The border controls that are hampering movement within the European Union's passport-free Schengen area should be lifted by December, the European Commission said Friday, as it presented a new plan to get a better handle on the migration crisis.

The Schengen area is one of the continent's most-cherished achievements, with its 26 participating countries normally allowing free travel across their bloc, without the need for passports or border checks.

But several Schengen nations have re-introduced internal border controls since September in an emergency bid to stem the most significant migration flows Europe has seen in decades. More than 1 million migrants and asylum seekers reached its shores last year.

There are fears that the migration crisis could ultimately lead Schengen to disintegrate.

Migration-related border controls are currently active in Austria, Belgium, Denmark, Germany, Norway and Sweden.

"While [these] ... are according to the rules, we cannot forget the objective: that they are indeed exceptional and temporary, and that we should return to a border-free internal Schengen zone as soon as possible," EU Migration Commissioner Dimitris Avramopoulos said.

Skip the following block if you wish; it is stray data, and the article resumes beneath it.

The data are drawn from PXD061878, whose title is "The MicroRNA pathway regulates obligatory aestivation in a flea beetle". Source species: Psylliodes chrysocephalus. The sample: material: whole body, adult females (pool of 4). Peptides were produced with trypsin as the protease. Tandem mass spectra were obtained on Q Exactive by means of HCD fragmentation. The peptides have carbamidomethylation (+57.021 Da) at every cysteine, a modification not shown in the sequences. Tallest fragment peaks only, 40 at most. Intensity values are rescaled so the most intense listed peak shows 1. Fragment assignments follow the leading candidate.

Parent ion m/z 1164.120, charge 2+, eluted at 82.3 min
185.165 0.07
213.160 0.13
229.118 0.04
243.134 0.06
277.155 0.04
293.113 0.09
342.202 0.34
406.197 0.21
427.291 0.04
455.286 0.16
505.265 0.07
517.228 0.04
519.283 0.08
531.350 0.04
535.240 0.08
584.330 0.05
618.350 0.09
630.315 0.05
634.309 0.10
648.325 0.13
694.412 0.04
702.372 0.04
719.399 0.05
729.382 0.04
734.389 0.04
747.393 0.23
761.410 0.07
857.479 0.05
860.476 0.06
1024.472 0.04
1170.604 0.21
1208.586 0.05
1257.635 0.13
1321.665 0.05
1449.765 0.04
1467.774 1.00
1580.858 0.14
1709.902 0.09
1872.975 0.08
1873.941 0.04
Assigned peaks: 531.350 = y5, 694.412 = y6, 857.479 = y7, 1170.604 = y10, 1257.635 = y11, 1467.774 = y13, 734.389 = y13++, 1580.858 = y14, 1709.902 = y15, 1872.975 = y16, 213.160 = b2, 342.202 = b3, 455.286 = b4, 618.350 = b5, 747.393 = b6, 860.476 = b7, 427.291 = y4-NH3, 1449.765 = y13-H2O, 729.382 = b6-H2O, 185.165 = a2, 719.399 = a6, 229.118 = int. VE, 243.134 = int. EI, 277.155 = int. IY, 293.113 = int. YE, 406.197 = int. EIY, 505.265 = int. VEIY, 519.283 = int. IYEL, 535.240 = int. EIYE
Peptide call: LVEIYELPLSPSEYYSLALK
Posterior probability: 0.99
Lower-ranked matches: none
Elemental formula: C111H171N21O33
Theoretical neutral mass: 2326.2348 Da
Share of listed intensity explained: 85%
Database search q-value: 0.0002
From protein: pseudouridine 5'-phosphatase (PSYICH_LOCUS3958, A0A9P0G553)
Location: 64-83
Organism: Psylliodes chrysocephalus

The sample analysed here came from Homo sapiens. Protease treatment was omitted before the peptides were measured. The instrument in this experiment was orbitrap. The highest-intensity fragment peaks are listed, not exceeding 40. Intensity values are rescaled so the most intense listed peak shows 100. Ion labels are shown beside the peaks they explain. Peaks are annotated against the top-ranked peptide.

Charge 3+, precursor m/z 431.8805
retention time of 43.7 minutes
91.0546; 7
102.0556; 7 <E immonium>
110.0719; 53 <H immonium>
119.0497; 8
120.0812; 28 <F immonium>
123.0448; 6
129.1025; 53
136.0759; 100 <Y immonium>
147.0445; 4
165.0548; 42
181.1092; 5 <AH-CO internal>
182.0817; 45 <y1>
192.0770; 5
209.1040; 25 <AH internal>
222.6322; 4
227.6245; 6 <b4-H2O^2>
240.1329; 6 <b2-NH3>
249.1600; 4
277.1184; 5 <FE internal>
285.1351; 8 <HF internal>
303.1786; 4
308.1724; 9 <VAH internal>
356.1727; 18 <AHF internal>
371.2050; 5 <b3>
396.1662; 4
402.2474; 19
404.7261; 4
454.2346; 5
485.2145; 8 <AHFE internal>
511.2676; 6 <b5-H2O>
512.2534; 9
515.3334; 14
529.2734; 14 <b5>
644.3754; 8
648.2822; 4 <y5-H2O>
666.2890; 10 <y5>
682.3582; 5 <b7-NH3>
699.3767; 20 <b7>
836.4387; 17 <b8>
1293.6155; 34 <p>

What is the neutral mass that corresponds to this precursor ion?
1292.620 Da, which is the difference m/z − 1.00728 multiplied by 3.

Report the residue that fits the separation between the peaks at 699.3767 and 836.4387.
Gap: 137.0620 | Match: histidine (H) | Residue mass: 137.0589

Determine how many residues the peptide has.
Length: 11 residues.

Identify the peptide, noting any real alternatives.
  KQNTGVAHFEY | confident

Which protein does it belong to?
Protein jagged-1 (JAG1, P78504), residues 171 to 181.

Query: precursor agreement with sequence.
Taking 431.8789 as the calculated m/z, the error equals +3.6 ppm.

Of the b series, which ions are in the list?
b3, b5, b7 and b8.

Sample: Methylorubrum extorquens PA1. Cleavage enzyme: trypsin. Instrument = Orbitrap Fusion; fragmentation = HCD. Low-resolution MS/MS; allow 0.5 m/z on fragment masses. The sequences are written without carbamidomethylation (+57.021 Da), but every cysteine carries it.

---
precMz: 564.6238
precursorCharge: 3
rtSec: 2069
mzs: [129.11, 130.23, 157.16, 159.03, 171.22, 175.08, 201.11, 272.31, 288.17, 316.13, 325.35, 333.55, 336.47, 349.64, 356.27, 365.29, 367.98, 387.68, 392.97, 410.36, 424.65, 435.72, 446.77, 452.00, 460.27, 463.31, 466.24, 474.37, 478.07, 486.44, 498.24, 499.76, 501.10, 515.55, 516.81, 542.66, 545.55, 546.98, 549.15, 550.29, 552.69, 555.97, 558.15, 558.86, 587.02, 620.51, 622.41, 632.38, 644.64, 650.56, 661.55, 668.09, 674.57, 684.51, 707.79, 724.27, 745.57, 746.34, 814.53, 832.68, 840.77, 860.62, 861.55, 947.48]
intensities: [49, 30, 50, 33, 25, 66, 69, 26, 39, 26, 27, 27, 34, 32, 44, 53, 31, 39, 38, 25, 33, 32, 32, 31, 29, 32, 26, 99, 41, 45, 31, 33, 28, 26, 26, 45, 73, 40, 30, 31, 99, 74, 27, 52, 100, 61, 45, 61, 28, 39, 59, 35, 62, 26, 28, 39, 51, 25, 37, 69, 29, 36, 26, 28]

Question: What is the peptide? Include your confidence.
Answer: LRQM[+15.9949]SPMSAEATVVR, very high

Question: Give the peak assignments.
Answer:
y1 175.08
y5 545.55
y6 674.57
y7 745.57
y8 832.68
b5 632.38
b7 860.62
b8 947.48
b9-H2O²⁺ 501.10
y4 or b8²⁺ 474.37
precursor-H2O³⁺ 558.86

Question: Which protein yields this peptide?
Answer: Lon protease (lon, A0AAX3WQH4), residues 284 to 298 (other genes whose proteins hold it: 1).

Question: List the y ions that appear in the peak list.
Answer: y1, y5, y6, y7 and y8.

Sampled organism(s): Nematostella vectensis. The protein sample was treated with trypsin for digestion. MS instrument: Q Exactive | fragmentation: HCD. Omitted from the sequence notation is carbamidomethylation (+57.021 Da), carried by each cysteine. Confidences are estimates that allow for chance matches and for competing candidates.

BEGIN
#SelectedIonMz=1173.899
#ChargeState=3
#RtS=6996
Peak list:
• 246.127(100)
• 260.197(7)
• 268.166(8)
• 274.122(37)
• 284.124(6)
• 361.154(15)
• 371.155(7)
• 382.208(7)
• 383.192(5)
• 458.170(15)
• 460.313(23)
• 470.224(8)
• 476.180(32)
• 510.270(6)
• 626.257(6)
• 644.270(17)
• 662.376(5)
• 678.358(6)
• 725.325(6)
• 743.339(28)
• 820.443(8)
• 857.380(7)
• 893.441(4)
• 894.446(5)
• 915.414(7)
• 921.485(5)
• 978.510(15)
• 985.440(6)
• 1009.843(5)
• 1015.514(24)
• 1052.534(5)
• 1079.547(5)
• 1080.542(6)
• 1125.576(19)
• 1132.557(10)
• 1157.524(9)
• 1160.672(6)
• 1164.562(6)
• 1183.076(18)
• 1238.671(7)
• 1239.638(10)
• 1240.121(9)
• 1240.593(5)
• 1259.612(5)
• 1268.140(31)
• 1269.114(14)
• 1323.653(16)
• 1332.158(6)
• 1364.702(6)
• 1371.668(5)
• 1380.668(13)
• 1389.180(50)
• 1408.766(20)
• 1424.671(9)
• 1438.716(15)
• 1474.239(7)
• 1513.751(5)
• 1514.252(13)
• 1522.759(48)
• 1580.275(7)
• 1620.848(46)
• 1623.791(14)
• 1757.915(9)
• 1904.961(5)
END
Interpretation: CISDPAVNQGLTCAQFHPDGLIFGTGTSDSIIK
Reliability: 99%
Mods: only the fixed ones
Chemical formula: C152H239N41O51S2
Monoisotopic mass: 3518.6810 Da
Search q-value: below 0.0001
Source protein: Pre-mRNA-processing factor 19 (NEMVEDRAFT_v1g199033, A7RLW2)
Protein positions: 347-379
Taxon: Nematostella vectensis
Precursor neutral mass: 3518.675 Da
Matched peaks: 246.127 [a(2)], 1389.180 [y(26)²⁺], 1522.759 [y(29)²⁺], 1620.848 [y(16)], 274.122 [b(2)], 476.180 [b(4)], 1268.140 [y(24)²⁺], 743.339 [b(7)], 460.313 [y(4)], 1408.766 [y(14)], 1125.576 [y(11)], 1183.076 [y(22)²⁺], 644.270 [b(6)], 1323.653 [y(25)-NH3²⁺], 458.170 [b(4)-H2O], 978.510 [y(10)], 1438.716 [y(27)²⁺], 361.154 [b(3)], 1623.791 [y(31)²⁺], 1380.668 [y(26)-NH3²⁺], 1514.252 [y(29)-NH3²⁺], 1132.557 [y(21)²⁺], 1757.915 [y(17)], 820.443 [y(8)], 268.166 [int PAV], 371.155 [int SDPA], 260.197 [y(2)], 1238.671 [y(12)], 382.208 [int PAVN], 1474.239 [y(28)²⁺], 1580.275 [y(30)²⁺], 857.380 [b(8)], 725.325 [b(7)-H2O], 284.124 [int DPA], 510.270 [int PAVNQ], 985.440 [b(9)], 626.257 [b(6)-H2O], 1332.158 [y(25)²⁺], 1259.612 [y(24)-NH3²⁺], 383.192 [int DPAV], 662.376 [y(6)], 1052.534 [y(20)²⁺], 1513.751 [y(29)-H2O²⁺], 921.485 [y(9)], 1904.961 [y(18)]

Such controls hamper not only the free movement of people, but also generate "significant economic costs," the commission warned.

The European Union's executive estimates that a full re-establishment of border controls within Schengen would have an immediate direct cost of 5-18 billion euros (5.5-19.7 billion dollars).

The road transport of goods would become more expensive, workers would lose time crossing borders and tourists could be discouraged from traveling within Europe, the commission predicted.

The Brussels institution said that it is ready to allow border controls throughout this year, but the plan released Friday also calls for all controls to be lifted by December so that Schengen can return to normal by the end of the year.

That process must be accompanied by a better protection of Schengen's external borders and an end to the practice of migrants who want to reach wealthy northern Europe simply being waved through by countries further south.

The commission's plan calls for a new European border and coastguard to start operating in the summer and for overwhelmed Greece to receive more support in securing its border with Turkey.

"We cannot have free movement internally if we cannot manage our external borders effectively," Avramopoulos noted.

Greece is also set to receive 3.5 million euros in emergency funding to help fund the staff processing migrants once they arrive on the country's islands, the commission announced Friday.

There has been speculation that the country could be excluded from Schengen if it does not do a better job of restricting migrants' movements, but the commissioner said there is no "ultimatum" that would see a country removed.

"We all have to work within the Schengen area and defend the Schengen zone," Avramopoulos said.

"The EU was built on solidarity and resilience, out of fragmentation," he added. "It is precisely in testing times like these, that we should rely on that solidarity and that resilience, and deepen mutual trust, because it is the only way to move ahead."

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